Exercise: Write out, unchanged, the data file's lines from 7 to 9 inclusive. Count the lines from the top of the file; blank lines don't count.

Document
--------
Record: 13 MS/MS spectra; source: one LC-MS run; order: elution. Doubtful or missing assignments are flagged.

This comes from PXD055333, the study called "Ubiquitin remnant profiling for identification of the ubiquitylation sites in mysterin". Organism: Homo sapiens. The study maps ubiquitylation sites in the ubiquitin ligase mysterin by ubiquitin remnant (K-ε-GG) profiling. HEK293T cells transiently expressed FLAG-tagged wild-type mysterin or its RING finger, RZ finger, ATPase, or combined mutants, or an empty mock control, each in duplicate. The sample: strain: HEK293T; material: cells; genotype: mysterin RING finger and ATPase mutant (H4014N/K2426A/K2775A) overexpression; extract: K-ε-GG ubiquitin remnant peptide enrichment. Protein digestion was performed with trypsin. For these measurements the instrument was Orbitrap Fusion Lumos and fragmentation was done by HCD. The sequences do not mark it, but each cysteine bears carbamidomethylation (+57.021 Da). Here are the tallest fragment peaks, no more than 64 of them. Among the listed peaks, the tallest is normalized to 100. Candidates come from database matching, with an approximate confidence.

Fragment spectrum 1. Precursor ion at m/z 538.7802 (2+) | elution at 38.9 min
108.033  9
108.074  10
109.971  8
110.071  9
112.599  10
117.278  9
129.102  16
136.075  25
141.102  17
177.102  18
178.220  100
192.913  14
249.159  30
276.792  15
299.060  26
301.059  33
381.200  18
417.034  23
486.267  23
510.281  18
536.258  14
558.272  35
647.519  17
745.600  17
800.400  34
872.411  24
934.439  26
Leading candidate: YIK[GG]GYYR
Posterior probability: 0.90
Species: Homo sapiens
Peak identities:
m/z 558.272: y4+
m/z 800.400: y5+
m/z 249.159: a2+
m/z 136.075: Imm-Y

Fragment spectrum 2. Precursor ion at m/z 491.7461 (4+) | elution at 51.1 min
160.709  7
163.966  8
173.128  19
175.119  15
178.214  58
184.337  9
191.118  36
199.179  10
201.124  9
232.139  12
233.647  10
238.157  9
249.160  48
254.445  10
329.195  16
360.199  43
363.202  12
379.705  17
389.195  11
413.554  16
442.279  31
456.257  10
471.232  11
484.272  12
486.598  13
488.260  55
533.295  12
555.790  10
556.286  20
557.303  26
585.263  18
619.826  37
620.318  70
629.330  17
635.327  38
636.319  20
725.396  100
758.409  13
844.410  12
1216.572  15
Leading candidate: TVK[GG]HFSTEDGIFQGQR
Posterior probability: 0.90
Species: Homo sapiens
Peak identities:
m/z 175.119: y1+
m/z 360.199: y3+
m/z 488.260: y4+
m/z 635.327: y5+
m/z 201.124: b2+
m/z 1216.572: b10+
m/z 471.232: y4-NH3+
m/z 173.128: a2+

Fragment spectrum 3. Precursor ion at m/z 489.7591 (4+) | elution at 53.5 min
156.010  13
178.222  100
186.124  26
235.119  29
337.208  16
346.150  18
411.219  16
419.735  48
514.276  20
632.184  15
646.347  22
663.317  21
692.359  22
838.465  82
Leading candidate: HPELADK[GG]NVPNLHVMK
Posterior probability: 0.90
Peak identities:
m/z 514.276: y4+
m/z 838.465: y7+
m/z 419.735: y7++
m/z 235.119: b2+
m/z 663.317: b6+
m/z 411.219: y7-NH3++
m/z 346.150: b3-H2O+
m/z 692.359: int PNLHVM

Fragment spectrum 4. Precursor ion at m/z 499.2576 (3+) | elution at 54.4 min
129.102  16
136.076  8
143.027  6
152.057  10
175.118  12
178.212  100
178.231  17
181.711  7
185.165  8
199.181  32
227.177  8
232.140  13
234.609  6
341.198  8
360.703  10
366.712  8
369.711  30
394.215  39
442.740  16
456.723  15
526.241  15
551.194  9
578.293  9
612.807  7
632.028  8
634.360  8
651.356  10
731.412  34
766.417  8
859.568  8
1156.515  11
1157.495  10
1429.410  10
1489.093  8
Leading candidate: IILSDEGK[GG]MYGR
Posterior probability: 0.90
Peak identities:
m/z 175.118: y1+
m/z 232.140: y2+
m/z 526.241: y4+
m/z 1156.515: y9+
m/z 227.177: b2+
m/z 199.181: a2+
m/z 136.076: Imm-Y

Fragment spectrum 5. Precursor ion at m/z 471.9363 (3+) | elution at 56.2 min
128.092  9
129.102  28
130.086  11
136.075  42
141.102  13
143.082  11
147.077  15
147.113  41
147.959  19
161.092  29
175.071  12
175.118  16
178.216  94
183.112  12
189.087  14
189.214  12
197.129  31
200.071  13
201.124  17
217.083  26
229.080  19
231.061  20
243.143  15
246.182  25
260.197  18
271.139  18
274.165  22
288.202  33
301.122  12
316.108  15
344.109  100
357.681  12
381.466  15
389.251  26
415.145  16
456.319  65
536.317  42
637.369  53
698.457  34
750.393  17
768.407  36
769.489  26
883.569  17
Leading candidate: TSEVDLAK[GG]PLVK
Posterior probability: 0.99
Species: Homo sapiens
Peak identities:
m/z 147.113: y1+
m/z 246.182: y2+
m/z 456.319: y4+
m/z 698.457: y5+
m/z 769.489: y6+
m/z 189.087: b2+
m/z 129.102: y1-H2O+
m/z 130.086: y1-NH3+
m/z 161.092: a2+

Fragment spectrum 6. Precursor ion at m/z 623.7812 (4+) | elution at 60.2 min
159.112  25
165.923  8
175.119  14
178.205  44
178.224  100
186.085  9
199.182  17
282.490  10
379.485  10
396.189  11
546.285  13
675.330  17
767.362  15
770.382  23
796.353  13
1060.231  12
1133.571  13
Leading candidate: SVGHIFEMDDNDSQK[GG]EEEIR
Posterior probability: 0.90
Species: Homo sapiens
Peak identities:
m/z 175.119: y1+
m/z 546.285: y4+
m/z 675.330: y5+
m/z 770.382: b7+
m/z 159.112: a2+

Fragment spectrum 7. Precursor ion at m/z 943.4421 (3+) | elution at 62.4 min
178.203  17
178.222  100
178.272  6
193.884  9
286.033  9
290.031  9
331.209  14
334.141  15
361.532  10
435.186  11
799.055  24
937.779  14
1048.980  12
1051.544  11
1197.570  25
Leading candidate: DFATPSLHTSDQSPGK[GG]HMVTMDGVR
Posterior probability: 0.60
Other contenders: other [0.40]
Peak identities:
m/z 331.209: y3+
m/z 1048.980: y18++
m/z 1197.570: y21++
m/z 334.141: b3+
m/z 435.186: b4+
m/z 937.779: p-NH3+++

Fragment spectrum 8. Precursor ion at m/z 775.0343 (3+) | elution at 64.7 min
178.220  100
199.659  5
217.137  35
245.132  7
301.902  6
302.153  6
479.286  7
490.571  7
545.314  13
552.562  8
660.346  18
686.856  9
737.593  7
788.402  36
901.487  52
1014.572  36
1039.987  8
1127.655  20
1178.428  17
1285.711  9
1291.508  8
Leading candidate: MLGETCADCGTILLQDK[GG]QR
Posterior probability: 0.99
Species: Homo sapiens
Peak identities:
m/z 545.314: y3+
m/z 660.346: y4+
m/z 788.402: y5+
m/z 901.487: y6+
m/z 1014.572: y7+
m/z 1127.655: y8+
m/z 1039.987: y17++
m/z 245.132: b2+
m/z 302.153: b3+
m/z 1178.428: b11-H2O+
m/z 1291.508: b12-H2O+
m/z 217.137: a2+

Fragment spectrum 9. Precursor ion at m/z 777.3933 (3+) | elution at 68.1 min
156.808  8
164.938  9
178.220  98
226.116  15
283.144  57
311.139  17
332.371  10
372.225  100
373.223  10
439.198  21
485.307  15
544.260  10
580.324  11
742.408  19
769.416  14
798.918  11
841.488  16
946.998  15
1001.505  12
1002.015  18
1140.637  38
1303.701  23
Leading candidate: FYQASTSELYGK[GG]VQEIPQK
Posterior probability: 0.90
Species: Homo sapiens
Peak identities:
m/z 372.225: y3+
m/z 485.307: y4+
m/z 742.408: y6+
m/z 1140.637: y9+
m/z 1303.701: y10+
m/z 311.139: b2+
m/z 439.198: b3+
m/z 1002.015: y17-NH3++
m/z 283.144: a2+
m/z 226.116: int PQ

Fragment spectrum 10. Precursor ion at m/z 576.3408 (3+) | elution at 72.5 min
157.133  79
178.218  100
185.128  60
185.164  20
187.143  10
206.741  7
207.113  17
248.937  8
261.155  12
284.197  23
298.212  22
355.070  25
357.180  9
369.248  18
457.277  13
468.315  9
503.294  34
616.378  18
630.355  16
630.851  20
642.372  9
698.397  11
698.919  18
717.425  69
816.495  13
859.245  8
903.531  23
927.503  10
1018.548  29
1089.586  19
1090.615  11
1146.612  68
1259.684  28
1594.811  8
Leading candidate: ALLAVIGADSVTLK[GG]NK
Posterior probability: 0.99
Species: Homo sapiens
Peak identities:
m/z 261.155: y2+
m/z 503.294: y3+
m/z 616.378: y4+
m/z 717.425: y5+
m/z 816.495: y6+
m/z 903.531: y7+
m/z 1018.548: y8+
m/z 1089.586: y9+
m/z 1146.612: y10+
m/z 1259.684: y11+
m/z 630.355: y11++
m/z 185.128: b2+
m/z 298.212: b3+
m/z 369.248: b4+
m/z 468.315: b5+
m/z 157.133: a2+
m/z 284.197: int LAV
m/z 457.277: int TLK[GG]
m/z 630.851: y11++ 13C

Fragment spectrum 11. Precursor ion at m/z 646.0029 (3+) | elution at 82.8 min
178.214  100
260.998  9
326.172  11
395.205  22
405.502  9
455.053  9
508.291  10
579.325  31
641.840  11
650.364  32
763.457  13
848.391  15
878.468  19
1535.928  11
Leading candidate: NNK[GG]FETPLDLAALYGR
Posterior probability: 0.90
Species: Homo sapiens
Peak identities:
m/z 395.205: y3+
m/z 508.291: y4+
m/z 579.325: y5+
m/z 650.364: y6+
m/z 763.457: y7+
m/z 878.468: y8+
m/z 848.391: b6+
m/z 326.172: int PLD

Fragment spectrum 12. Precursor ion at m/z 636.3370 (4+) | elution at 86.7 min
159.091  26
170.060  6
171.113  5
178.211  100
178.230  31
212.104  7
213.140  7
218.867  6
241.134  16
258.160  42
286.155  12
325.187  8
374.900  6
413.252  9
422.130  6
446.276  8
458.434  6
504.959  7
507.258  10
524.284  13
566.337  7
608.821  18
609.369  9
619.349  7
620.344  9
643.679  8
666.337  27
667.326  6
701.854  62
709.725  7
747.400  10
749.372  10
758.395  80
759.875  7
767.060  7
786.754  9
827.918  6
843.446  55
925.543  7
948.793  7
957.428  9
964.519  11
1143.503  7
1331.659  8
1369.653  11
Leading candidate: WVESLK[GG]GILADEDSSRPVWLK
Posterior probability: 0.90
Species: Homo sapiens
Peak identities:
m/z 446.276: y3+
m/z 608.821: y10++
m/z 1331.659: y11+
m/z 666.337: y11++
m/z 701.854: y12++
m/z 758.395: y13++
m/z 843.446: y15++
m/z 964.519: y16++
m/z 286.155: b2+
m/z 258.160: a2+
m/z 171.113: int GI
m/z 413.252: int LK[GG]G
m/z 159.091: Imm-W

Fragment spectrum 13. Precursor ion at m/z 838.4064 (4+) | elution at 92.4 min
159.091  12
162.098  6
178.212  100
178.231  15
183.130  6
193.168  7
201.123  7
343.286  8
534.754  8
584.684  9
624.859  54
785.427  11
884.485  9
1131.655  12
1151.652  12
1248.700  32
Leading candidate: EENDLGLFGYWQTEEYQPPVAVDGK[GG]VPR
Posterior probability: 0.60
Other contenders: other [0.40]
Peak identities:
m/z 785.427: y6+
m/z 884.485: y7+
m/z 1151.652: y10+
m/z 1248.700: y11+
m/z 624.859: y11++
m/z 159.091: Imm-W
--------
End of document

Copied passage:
110.071  9
112.599  10
117.278  9